'I'm not going to be a Gabby Giffords': U.S. Rep. Ralph Norman draws gun at constituent meeting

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A South Carolina congressman pulled out his own loaded handgun during a meeting with constituents Friday to make a point that guns are dangerous only in the hands of criminals. (AP Photo/Chuck Burton)

A South Carolina congressman pulled out his own loaded handgun during a meeting with constituents Friday to make a point that guns are dangerous only in the hands of criminals.

Republican U.S. Rep. Ralph Norman placed the .38-caliber gun on a table during the "coffee with constituents" meeting at a Rock Hill restaurant, local news outlets reported.

"I'm not going to be a Gabby Giffords," Norman said, referring to the former Arizona congresswoman who was shot outside a grocery store during a constituent gathering in 2011.

Giffords' husband, retired NASA astronaut Mark Kelly, said in a statement that Norman is "no Gabby Giffords" and noted that his wife has dedicated her life to ending gun violence.

Norman said he'll display his gun at future constituent meetings.

He took to Facebook on Saturday saying he wanted to set the record straight, explaining that he 'safely placed my gun on the table, pointed away from people, and made the point: 'Guns don't shoot people. People use guns to shoot people. I am tired of blame being placed on the police, NRA, and guns themselves.'"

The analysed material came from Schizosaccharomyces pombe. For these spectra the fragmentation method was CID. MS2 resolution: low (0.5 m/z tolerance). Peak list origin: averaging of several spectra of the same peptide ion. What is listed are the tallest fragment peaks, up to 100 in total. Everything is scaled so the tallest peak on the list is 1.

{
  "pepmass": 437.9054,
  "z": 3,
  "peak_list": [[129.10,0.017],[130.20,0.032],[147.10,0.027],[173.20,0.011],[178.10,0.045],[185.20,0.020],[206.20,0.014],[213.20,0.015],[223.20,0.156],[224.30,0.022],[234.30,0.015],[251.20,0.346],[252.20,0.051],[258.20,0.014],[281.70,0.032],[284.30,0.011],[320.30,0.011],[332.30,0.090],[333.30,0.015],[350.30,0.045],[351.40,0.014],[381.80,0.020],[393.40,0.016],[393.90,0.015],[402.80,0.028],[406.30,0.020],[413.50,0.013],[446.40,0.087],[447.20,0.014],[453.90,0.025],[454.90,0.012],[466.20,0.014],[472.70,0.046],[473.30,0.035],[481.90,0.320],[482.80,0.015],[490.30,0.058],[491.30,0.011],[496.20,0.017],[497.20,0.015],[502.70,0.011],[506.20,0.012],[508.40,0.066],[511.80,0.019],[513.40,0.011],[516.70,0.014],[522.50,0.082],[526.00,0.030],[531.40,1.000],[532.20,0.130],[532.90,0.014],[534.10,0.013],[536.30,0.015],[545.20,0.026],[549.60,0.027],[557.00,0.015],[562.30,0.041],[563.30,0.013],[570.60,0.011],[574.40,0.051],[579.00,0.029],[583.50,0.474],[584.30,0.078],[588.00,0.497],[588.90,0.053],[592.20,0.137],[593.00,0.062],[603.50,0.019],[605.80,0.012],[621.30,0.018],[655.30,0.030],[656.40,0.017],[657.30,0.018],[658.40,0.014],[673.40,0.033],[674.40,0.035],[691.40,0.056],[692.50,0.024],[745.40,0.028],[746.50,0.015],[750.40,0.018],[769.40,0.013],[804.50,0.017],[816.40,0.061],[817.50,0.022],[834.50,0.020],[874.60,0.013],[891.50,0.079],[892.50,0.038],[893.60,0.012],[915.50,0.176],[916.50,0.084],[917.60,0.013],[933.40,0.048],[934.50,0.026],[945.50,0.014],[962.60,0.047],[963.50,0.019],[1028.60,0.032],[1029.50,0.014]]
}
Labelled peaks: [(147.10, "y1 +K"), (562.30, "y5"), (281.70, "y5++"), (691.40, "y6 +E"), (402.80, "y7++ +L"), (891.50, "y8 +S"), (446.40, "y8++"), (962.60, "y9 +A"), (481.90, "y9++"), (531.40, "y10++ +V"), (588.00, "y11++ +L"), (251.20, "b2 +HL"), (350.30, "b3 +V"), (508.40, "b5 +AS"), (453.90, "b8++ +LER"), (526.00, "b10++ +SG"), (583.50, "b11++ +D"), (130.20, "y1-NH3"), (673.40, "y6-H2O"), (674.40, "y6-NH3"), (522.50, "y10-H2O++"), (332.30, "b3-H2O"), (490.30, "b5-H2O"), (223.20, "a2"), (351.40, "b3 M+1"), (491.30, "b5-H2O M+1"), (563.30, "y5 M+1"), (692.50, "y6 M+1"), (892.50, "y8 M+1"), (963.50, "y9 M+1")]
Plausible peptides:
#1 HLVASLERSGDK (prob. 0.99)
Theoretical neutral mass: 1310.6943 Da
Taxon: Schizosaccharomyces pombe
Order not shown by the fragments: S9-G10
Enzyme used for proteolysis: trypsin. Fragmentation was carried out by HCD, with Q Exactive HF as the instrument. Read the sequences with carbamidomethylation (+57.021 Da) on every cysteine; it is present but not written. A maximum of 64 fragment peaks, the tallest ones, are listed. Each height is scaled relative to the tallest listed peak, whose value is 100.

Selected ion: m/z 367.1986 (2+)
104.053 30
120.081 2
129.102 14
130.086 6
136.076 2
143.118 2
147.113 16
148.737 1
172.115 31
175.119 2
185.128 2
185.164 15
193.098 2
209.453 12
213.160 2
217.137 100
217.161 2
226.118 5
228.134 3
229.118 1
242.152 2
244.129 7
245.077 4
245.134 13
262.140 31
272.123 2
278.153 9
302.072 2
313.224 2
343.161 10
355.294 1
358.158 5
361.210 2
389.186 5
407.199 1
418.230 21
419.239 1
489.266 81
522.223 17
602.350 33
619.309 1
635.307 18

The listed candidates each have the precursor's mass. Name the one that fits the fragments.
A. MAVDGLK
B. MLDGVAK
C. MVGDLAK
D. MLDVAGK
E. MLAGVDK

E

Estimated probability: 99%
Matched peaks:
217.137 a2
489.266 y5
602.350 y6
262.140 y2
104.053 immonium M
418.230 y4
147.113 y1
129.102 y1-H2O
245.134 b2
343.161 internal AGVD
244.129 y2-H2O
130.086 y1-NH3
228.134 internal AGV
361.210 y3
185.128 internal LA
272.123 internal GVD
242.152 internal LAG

According to Norman, nobody at the meeting said they felt threatened and he didn't believe he broke any laws.

The incident began when a representative from the gun safety advocacy group Moms Demand Action disagreed with Norman on a policy issue, he wrote.

"Since our meeting on Friday, it has become clear that Mothers Demand Action is a group with a radical agenda, funded by out-of-state groups, and hell-bent on repealing the Second Amendment and banning guns," Norman said.

School teacher Lori Carter of Charlotte, North Carolina, said she thought the move was contradictory because Norman didn't know if someone there had mental health issues.

"What was to prevent me from leaning across the table to take that gun?" she asked.

The Associated Press contributed to this report.
Related Topics:
politicsgun safetygun controlu.s. & worldgabby giffordsgun violenceSouth Carolina